Small Wind Turbine Research
The National Renewable Energy Laboratory and U.S. Department of Energy (NREL/DOE) Small Wind Project's objectives are to reduce barriers to wind energy expansion, stabilize the market, and expand the number of small wind turbine systems installed in the United States. "Small wind turbine" refers to a turbine smaller than or equal to 100 kilowatts (kW). "Distributed wind" includes small and midsize turbines (100 kW through 1 megawatt [MW]).
Since 1996, NREL's small wind turbine research has provided turbine testing, turbine development, and prototype refinement leading to more commercially available small wind turbines. Work is conducted under the following areas. You can also learn more about state and federal policies and incentives and independent certification from NREL's small wind webinars.
The Independent Testing project tests commercially available small wind turbine systems to national and international standards to help industry provide consumers and stakeholders with more certified small wind turbine systems. Tested and certified small wind turbines give consumers greater confidence that the systems they install will perform within specified wind regimes as advertised by the manufacturer.
NREL's assistance to create regional test centers expanded the number of small wind turbines that can undergo independent testing. As part of the development of regional test center (RTC) staff and facilities, National Wind Technology Center's (NWTC) test engineers provided direct support to the RTC teams, answering queries on testing approaches, methodologies, and instrumentation, and ensuring consistent reporting and analysis. Consumers, manufacturers, and state and utility incentive programs require that more small wind turbines are tested and certified, and the RTC satellite testing facilities can absorb the multiple test requests.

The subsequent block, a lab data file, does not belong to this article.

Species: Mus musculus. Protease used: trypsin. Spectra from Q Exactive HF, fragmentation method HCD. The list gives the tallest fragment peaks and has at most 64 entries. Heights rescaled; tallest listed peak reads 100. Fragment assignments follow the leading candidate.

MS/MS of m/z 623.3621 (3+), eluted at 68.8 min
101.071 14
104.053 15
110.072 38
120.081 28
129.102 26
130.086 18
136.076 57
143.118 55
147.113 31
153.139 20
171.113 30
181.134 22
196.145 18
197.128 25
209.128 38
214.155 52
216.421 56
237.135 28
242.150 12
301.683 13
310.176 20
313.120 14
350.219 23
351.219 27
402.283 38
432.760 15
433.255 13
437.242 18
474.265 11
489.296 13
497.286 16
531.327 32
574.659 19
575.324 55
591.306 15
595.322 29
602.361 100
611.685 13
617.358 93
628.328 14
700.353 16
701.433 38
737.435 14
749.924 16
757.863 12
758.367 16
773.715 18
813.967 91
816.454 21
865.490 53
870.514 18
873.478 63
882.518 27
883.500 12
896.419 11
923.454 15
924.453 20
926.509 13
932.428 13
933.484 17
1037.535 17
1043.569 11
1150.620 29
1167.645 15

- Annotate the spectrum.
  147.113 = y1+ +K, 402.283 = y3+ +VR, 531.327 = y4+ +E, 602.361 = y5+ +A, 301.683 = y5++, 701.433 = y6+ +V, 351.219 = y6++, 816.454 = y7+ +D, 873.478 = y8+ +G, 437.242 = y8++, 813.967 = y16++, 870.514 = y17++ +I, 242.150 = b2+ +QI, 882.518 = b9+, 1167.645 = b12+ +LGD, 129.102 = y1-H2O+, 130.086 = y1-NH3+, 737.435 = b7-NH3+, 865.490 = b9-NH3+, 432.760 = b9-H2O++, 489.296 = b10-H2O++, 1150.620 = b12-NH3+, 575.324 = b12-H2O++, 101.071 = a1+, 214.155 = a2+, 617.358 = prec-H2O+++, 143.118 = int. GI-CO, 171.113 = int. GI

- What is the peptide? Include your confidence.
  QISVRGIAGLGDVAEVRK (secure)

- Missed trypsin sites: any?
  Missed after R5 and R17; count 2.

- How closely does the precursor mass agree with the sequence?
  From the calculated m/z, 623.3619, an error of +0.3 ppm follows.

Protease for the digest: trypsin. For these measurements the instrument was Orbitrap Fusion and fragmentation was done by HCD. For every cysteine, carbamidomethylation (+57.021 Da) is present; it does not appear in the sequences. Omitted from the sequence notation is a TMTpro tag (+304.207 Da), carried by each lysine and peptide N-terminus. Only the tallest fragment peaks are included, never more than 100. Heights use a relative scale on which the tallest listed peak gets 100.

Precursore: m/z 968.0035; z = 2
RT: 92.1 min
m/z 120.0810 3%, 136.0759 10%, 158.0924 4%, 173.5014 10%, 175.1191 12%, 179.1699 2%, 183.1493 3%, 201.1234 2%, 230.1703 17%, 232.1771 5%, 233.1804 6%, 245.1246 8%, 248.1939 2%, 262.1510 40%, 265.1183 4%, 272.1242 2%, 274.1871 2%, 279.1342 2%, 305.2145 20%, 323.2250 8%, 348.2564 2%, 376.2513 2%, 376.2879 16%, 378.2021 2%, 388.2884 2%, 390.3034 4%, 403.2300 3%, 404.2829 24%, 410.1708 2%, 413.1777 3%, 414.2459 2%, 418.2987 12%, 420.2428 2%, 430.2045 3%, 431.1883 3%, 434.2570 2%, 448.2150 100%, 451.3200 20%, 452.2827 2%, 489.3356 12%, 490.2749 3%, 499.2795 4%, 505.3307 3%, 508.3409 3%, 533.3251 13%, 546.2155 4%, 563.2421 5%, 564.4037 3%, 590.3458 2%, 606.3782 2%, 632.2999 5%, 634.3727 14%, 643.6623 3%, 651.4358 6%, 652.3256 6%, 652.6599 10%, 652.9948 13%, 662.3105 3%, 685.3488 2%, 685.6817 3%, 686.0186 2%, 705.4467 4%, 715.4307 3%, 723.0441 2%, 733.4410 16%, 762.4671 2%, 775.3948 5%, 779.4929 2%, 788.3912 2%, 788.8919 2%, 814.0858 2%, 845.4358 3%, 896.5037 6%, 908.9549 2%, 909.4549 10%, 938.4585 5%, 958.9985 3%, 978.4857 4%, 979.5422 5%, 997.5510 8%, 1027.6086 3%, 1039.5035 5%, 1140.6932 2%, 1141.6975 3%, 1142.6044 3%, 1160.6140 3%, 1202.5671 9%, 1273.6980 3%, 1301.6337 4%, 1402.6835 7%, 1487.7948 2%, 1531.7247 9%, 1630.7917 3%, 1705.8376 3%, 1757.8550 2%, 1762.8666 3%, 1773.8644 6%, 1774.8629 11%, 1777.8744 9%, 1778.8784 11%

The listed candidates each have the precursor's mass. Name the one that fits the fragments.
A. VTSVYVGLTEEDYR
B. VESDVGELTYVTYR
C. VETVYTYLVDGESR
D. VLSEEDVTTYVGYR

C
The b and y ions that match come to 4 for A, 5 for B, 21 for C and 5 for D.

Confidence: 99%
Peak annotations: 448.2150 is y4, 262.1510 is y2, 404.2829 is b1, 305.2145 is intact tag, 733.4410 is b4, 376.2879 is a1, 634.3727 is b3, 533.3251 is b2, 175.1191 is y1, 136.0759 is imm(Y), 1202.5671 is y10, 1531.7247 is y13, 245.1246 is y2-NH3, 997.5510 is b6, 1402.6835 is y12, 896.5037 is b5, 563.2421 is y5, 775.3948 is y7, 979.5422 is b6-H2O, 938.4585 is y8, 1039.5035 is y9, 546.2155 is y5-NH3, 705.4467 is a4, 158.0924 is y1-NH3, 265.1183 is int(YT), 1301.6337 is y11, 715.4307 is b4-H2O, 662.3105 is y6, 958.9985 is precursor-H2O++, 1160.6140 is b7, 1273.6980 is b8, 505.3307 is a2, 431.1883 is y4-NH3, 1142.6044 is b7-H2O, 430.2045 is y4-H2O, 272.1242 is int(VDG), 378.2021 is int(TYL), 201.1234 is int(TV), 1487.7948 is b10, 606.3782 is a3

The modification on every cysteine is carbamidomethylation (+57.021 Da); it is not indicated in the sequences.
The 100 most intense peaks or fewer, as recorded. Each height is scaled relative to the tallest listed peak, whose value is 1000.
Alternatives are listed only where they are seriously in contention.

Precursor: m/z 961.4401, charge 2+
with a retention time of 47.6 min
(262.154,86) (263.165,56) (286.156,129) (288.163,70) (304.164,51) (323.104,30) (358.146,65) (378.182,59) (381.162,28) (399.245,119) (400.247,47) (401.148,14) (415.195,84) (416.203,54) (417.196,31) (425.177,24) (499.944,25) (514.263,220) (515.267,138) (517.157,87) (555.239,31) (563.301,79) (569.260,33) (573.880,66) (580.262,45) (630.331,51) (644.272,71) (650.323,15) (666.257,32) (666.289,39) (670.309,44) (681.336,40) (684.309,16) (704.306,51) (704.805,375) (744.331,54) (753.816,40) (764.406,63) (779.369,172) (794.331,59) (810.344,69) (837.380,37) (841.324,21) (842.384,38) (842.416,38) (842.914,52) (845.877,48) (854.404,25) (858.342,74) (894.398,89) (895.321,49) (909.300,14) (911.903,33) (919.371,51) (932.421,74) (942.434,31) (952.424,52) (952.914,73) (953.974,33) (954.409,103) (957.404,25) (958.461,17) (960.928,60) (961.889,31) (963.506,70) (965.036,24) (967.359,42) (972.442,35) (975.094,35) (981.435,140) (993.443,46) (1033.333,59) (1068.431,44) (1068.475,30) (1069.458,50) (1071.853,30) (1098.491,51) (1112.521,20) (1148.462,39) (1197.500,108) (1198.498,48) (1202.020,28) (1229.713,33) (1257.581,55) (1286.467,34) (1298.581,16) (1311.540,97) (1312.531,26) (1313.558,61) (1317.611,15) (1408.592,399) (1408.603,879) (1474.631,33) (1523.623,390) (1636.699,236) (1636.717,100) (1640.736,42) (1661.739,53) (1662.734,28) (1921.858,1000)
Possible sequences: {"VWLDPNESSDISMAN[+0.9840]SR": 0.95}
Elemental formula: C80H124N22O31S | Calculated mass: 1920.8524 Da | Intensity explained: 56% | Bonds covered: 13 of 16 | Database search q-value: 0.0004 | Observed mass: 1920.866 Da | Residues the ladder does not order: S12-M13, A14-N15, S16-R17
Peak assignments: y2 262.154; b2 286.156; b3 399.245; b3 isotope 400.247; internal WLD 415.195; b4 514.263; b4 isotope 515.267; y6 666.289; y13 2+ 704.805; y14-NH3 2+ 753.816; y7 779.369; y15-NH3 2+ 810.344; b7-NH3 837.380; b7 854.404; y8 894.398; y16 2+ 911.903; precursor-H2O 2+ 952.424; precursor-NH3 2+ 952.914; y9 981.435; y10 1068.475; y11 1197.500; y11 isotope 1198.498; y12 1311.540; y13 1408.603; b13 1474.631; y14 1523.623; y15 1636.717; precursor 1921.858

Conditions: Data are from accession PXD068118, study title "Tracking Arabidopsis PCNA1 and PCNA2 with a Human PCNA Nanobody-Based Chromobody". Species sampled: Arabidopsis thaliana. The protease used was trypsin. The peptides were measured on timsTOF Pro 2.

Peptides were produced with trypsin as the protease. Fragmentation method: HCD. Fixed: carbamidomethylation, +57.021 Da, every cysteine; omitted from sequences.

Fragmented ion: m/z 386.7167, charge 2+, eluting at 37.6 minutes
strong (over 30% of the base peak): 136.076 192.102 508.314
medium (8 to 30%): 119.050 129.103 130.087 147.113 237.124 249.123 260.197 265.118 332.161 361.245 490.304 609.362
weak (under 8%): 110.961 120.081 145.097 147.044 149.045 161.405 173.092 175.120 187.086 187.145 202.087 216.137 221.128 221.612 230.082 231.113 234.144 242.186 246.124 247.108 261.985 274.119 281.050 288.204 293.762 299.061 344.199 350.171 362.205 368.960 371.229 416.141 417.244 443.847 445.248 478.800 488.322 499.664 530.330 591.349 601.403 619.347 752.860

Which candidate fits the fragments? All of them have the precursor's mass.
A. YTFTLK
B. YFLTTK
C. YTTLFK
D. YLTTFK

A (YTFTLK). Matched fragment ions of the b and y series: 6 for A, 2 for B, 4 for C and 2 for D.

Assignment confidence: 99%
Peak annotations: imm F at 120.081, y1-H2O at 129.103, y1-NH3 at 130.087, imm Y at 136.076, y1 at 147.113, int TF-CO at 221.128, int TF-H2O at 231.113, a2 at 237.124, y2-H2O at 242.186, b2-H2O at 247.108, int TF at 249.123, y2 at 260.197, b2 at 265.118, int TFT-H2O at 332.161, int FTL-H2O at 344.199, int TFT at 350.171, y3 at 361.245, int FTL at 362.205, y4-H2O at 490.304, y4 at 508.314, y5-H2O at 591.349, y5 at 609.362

Turbine development taps NWTC research expertise that provides inputs to distributed wind turbine designers. Historically, DOE has encouraged market expansion of small wind turbines by funding manufacturers through competitive solicitations to design new turbines or refine existing prototype systems leading to commercialization.
The Field Verification Project provided small wind turbine manufacturers with opportunities to operate and monitor their turbines under a range of distributed power applications and environments throughout the United States. This experience helped U.S. firms validate and improve the performance and reliability of their wind turbine technology while expanding regional experience with wind energy technologies.
The Regional Field Verification project focused on regionally specific issues and opportunities and tested turbines to gain operational knowledge that could be applied nationwide.